John Scalzi’s new book The Human Division was an experiment of sorts and it shows. The book was released as a weekly series of episodes that were semi-related (same characters and related plot developments), but could sit alone without any problem. However, the experimental release format makes the novel not really hold together well, as it reads more like a collection of stories, than a coherent narrative. I don’t want to give the impression that it’s bad, because I did enjoy it. Let’s check it out.
Just so we’re all clear about this, NOS4A2 is a license plate version of Nosferatu (yes, this Nosferatu). It’s also the title of Joe Hill’s latest novel. Hill’s made himself known with his short stories, a couple of good novels and a well-regarded comic book series. But this is his first novel with an epic feel. And he succeeds somewhat, even though there are some bumps along the way. So, let’s go check it out.
Quick Review of Iron Man: Season One, which I only picked up due to Howard Chaykin’s name. If you’ve seen the first Iron Man movie, then this book is an inferior version of the movie. There were some changes (Tony Stark is a drunk and the big, bad mecha fight is between Tony and his captor). Gerald Parel’s art is decent, but not great. I don’t want to make this sound like a horrible book, it just really had no business for existing, as it doesn’t do anything new and doesn’t do it that well. Not Recommended.
Austin Grossman (twin brother to The Magicians author Lev Grossman) might not have the critical acclaim that his brother does, but his novels are interesting and, in many ways, better than his brother. His first novel, Soon I Will Be Invincible(my review), was a wonderful story of a supervillian. For his new book, the confusingly titled You, Grossman takes us behind the scenes in the history of a video game company. Let’s check out what it’s about.
I loved Karen Lord’s Debut novel Redemption In Indigo(my review). It was an exciting story with a completely different perspective than I usually read. Even though I’m not a huge fantasy fan, her story was different and a lot of fun to read. So, when I heard that her next novel was a science fiction story, I knew I had to read it. The Best of All Possible Worlds met and exceeded my hopes. It’s a thoughtful character driven story about the aftereffects of a genocide. Let’s check it out.
Dipping once again into the well of Xanth. After reading Piers Anthony’s first Xanth novel, A Spell for Chameleon(my review), I decided to gamble on my memory of the second book being decent and read The Source of Magic as well. While it wasn’t bad (although had some sexism issues which I’ll discuss below), it wasn’t good enough for me to consider reading more in the series. Also this is the last book with the first generation of Xanth residents. Going forward, the book starts focusing on the younger generation and having progressively more puns. So, let’s see what happens.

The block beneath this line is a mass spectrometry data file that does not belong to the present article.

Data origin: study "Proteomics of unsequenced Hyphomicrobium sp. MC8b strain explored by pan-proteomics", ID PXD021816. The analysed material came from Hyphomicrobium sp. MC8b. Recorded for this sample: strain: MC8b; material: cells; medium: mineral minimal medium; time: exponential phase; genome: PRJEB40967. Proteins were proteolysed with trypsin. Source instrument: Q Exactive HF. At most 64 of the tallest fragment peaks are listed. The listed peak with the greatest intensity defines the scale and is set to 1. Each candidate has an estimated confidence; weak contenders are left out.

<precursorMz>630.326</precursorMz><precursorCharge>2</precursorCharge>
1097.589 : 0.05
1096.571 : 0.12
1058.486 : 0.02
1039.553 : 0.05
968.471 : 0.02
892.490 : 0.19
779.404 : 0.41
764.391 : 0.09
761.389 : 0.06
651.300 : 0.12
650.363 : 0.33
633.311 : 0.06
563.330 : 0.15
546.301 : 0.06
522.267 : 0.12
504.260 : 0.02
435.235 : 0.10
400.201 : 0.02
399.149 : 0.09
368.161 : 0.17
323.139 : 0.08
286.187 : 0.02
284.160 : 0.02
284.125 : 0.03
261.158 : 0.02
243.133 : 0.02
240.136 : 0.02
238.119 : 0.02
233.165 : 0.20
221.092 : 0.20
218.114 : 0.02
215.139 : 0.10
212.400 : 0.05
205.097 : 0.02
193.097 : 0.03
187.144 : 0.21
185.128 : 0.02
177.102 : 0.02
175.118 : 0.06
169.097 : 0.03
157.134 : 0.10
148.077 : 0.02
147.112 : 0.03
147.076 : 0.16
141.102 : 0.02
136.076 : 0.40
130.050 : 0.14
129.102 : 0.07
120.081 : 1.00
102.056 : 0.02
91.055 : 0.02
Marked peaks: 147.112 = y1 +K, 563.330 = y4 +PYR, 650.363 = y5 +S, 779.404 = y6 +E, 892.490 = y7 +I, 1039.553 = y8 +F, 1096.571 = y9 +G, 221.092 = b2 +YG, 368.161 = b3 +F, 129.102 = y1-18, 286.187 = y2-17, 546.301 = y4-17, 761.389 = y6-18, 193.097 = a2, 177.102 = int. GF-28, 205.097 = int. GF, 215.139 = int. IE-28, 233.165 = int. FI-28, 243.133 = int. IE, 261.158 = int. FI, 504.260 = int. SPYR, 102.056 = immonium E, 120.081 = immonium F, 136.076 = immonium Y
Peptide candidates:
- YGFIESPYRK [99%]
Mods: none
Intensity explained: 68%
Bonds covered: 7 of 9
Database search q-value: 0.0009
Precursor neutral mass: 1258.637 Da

I came to this book the long way around. I first saw the movie Jumper and thought it was an interesting premise, marred by bad execution and a ridiculous final half. Not knowing much about the book, I wasn’t in a rush to read it. But I heard good things about the book (and how it was better than the movie), so I finally tracked it down and read Steven Gould’s Jumper. I’m happy to report that it’s much better than the movie, but still has some issues. Let’s go check it out.
Science fiction is a wonderful medium for satire. The use of aliens as outsiders to poke fun at our foibles are a wonderful mechanism to satirize our world. Rob Reid tried to do this in his novel, Year Zero. The aliens come in to help poke fun at music piracy and its punishments. But Reid’s novel just doesn’t work. His aliens are silly and the premise is weak. It’s a decent idea with very flawed execution and I just couldn’t finish it. Let’s check it out.
Piers Anthony has, justifiably, taken a lot of grief over Xanth, his teen sex series. But, as I reviewed the first book, A Spell for Chameleon (my review), it was obvious that it wasn’t meant to start out that way. I decided to go back to another series of Anthony’s that I kind of liked when it came out (and I was much younger). On a Pale Horse is the first book in the Incarnations of Immortality. The series follows (one book at a time) the human incarnations of immortal beings Death, Fate, Nature, War, Time as well as God and Satan. I should note that the first book, which follows the incarnation of Death, appeared 3 full years before Neil Gaiman started his Sandman series with the anthropomorphized endless, which are similar (at times) to what Anthony has done. So, let’s check out the story.
I’m not a huge Peter Hamilton fan. I’ve enjoyed some of his books, but they always seem like the editor lost the battle about trimming the book down. His latest doorstop, Great North Road, is my favorite type of book, a science fiction mystery book. But, since Peter Hamilton wrote it, we have an almost 1000 page book with a story that spreads over 20+ years and two cities on separate planets. It’s not a bad book, but it’s very slow in places and has storylines and whole chapters that could have been eliminated or severely chopped down without losing anything in the story.